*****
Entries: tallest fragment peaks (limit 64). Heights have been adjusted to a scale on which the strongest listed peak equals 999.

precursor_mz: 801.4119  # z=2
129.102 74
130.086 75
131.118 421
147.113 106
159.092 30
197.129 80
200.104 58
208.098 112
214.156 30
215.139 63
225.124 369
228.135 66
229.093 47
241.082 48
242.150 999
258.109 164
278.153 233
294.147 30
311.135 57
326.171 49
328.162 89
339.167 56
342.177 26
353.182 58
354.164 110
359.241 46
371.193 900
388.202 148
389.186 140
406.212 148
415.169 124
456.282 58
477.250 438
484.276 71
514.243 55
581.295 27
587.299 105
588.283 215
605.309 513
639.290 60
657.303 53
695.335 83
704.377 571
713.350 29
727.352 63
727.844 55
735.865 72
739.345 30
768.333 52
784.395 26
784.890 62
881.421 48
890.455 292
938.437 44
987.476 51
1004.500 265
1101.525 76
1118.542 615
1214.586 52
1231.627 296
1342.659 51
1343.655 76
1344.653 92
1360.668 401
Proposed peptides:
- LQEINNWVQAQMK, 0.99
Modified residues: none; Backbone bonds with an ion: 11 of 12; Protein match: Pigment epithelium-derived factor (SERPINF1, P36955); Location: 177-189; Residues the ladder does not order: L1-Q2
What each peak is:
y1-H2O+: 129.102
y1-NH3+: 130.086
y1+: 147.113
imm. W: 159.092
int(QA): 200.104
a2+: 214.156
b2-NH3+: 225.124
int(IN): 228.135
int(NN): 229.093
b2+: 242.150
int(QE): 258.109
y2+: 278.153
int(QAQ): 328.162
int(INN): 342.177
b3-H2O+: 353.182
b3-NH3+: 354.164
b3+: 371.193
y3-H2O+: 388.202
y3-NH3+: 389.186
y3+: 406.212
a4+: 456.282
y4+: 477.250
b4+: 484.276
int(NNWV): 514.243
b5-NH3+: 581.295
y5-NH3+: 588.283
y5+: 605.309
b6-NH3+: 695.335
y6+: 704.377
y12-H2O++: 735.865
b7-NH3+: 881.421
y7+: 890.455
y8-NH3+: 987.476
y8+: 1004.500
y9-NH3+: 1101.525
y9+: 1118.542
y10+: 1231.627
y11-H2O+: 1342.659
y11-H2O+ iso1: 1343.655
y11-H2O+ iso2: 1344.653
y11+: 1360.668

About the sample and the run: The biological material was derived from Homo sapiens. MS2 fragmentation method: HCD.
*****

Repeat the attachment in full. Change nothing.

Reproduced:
Entries: tallest fragment peaks (limit 64). Heights have been adjusted to a scale on which the strongest listed peak equals 999.

precursor_mz: 801.4119  # z=2
129.102 74
130.086 75
131.118 421
147.113 106
159.092 30
197.129 80
200.104 58
208.098 112
214.156 30
215.139 63
225.124 369
228.135 66
229.093 47
241.082 48
242.150 999
258.109 164
278.153 233
294.147 30
311.135 57
326.171 49
328.162 89
339.167 56
342.177 26
353.182 58
354.164 110
359.241 46
371.193 900
388.202 148
389.186 140
406.212 148
415.169 124
456.282 58
477.250 438
484.276 71
514.243 55
581.295 27
587.299 105
588.283 215
605.309 513
639.290 60
657.303 53
695.335 83
704.377 571
713.350 29
727.352 63
727.844 55
735.865 72
739.345 30
768.333 52
784.395 26
784.890 62
881.421 48
890.455 292
938.437 44
987.476 51
1004.500 265
1101.525 76
1118.542 615
1214.586 52
1231.627 296
1342.659 51
1343.655 76
1344.653 92
1360.668 401
Proposed peptides:
- LQEINNWVQAQMK, 0.99
Modified residues: none; Backbone bonds with an ion: 11 of 12; Protein match: Pigment epithelium-derived factor (SERPINF1, P36955); Location: 177-189; Residues the ladder does not order: L1-Q2
What each peak is:
y1-H2O+: 129.102
y1-NH3+: 130.086
y1+: 147.113
imm. W: 159.092
int(QA): 200.104
a2+: 214.156
b2-NH3+: 225.124
int(IN): 228.135
int(NN): 229.093
b2+: 242.150
int(QE): 258.109
y2+: 278.153
int(QAQ): 328.162
int(INN): 342.177
b3-H2O+: 353.182
b3-NH3+: 354.164
b3+: 371.193
y3-H2O+: 388.202
y3-NH3+: 389.186
y3+: 406.212
a4+: 456.282
y4+: 477.250
b4+: 484.276
int(NNWV): 514.243
b5-NH3+: 581.295
y5-NH3+: 588.283
y5+: 605.309
b6-NH3+: 695.335
y6+: 704.377
y12-H2O++: 735.865
b7-NH3+: 881.421
y7+: 890.455
y8-NH3+: 987.476
y8+: 1004.500
y9-NH3+: 1101.525
y9+: 1118.542
y10+: 1231.627
y11-H2O+: 1342.659
y11-H2O+ iso1: 1343.655
y11-H2O+ iso2: 1344.653
y11+: 1360.668

About the sample and the run: The biological material was derived from Homo sapiens. MS2 fragmentation method: HCD.